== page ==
Czech Republic: New rules concerning the proof of origin of assets are designed to increase treasury’s revenues.
On 1 December, the hotly debated act on the amendment of certain laws to do with the origin of assets (Act No. 321/2016 Coll.) came into force.
The finance office thus gains a new tool with which to investigate obvious discrepancies between taxpayers’ reported income and actual income. The finance office will call upon taxpayers to provide proof of their income if it has reason to suspect that the income reported in tax returns over the past three years (or, in exceptional cases, up to 10 years) in no way corresponds to the taxpayer’s changed financial situation (which includes not only assets and property but also debts and liability), his or her consumption or other expenses, and if a preliminary estimate suggests that the difference is more than CZK 5 million. This particular amount was chosen to build upon the obligation of private individuals, previously enshrined in the law, to report tax-exempt income.
If the taxpayer fails to evidence the facts listed in the summons, and a tax assessment based on the available evidence is infeasible, and a preliminary estimate suggests that the tax will exceed the amount of CZK 2 million, the finance office will proceed and perform a special assessment based on substitute means. In estimating income, the finance office will draw upon a information according to which the income of the taxpayer does not correspond to their size of their estate, their consumption or their other expenses, but also upon other economic indices, a comparison with other comparable taxpayers, the market value of comparable assets, the movements and balances of the taxpayer’s bank accounts, and, where applicable, the disclosure of their financial situation in an affidavit. Taxpayers must submit such an affidavit, if proving the level of income and establishing the assessment base are unsuccessful, and provided further that the aggregate sum of assets which the taxpayer will have to declare in such affidavit exceeds CZK 10 million. The penalty charged on top of the tax determined by way of the alternative assessment is 50% or, if the taxpayer failed to show the necessary cooperation, 100 %. However, a transitional provision in the amendment provides that this penalty may only be imposed in the case of tax assessments for which the date for filing the (regular or supplementary) tax return has lapsed after the new law has come into force.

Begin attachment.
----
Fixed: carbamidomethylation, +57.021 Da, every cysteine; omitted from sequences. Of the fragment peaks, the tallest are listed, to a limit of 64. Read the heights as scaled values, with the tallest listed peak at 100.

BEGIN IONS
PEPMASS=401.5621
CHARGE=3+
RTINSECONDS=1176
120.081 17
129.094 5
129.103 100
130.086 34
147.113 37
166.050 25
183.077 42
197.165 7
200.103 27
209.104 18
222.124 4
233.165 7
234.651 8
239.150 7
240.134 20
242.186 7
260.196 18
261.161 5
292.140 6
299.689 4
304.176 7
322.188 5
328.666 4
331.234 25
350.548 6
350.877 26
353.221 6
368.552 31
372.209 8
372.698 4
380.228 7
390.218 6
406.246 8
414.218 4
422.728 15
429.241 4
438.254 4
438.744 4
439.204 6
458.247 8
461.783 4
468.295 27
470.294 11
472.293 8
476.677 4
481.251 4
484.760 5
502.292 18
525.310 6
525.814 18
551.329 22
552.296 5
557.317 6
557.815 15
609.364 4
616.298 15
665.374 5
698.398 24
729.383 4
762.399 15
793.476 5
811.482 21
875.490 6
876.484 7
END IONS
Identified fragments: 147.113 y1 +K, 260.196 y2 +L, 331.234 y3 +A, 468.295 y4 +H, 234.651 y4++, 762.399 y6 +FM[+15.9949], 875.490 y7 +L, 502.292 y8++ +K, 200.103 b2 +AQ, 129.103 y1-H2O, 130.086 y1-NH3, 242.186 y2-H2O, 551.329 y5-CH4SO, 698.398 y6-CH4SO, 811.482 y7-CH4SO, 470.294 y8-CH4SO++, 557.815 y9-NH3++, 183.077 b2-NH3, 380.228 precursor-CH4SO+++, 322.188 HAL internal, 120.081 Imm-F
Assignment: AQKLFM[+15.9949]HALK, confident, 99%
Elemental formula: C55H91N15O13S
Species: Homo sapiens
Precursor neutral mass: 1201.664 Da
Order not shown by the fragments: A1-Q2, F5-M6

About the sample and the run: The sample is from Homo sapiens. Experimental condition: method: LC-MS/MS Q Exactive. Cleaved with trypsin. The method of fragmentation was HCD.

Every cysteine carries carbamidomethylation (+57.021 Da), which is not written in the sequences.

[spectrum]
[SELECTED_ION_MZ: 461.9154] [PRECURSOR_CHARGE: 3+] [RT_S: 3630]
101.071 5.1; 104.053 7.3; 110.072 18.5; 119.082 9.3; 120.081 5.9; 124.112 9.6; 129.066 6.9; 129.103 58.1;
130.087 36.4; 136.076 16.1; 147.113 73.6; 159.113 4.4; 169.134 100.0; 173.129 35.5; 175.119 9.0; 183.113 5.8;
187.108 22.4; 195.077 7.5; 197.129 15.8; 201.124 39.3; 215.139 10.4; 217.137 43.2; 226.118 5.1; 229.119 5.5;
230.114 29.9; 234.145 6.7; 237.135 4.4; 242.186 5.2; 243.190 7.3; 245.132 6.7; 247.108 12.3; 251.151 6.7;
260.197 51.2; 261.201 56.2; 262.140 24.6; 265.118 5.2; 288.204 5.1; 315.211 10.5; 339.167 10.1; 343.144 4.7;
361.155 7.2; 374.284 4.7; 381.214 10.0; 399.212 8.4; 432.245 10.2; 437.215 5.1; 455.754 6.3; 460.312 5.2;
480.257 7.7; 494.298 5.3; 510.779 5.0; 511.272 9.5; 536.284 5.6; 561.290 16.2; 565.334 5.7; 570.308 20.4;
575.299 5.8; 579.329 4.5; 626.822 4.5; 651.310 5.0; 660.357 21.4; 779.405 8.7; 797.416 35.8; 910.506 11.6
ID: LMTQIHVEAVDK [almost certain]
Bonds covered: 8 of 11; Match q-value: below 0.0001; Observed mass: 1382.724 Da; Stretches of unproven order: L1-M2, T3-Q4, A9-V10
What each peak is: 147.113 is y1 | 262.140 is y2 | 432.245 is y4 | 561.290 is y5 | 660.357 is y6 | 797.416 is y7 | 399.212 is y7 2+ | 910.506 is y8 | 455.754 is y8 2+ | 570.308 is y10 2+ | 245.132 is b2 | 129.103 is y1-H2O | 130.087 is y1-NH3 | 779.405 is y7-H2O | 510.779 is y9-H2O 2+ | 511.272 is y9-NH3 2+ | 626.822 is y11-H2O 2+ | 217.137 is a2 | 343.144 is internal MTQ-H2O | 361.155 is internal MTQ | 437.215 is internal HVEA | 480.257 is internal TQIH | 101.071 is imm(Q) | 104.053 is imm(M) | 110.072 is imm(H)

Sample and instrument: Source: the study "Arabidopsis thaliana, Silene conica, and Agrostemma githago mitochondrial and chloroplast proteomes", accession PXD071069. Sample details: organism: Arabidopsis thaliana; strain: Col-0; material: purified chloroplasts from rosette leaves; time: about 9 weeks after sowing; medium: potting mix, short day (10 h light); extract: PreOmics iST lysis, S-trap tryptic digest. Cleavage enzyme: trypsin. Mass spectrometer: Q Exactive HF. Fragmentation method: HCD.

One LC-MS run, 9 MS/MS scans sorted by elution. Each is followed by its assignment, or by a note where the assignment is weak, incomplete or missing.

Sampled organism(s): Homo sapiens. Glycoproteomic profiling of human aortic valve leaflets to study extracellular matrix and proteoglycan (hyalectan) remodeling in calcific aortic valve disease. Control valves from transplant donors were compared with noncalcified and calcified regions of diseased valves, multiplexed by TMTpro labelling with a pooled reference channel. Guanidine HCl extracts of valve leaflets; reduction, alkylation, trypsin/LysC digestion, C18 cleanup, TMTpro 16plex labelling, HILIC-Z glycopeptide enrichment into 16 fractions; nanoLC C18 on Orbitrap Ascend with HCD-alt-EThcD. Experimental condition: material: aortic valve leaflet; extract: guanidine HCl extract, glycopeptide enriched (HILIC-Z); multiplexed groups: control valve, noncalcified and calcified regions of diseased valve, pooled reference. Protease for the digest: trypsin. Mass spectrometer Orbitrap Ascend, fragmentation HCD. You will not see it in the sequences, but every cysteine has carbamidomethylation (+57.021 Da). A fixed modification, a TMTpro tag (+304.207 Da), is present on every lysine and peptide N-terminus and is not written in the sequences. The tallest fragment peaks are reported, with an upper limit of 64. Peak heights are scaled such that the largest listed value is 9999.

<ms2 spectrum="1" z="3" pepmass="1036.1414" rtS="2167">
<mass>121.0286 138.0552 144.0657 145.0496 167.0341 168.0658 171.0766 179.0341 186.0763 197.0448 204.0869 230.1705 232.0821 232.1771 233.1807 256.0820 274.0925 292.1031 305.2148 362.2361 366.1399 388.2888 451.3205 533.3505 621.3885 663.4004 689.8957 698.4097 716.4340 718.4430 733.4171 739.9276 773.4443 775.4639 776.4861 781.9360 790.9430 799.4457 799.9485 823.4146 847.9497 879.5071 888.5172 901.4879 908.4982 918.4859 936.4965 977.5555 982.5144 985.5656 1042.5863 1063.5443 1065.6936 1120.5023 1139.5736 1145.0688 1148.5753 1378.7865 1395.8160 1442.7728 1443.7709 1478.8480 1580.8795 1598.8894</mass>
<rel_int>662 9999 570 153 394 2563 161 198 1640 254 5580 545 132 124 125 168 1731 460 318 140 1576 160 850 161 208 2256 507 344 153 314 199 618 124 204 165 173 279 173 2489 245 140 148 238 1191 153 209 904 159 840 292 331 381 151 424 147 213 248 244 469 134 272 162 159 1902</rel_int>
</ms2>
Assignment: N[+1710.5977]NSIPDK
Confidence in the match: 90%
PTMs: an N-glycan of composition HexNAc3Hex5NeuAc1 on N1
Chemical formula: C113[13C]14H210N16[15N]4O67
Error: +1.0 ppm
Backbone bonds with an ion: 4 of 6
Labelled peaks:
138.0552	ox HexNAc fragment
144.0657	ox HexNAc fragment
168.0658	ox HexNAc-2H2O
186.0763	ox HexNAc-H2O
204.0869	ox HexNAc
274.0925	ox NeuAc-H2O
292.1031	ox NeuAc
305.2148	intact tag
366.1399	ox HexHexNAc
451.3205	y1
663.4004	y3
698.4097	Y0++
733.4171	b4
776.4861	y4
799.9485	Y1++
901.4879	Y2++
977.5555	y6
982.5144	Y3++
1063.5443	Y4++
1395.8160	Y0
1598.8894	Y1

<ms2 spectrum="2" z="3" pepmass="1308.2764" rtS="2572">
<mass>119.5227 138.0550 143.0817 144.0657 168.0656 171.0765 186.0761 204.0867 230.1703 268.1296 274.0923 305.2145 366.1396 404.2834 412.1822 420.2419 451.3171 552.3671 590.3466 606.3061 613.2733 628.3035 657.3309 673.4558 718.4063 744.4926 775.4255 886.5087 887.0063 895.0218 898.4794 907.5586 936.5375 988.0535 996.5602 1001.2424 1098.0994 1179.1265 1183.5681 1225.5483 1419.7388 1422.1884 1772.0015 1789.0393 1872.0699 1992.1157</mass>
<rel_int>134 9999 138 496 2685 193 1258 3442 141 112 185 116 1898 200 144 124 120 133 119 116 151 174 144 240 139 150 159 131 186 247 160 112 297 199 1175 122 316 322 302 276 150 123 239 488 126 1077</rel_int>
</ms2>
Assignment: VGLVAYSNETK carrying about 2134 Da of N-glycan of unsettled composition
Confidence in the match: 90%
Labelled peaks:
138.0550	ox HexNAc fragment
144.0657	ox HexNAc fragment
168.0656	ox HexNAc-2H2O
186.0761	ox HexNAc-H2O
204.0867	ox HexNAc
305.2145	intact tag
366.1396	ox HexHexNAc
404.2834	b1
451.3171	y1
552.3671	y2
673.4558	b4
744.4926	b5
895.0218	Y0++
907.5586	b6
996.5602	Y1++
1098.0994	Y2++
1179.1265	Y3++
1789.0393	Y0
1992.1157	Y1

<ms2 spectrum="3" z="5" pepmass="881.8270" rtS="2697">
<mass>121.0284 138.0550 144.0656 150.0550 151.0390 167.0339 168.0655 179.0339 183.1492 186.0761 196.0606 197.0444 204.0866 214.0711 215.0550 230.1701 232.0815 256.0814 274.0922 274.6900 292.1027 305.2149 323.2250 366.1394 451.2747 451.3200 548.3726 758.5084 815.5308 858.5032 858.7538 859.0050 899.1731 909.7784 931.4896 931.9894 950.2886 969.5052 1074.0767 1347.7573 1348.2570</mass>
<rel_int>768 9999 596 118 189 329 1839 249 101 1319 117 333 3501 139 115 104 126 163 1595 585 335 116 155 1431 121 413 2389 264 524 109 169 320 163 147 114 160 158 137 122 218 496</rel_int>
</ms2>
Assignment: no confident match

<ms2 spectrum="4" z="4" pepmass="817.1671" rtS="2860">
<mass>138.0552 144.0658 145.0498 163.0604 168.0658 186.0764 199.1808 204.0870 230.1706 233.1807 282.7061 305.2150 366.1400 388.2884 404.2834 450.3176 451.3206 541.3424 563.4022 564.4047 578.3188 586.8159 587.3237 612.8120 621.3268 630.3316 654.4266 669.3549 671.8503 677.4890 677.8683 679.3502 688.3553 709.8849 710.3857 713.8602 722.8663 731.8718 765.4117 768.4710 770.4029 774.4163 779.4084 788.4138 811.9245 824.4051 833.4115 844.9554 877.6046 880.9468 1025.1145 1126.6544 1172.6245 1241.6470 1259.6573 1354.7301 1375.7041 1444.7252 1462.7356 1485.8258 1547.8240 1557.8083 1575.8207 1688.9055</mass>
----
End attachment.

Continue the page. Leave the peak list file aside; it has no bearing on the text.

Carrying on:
The amendment also provides for stiffer penalties for false statements and for refusing to collaborate in the disclosure of one’s assets before courts or “other public authorities” (i.e., the finance offices). Such wrongdoing may result in imprisonment of six months to three years, financial penalties, or a ban on activities.
The finance ministry expects that the implementation of the new law will lead to higher revenues for the public budget and a leveling of the competitive playing field. However, this must be seen against the likelihood of increased administrative duties on the part of both taxpayers and authorities.
Income Tax Act (Act No. 586/1992 Coll.); Sec. 227 of the Criminal Code (Act No. 40/2009 Coll.)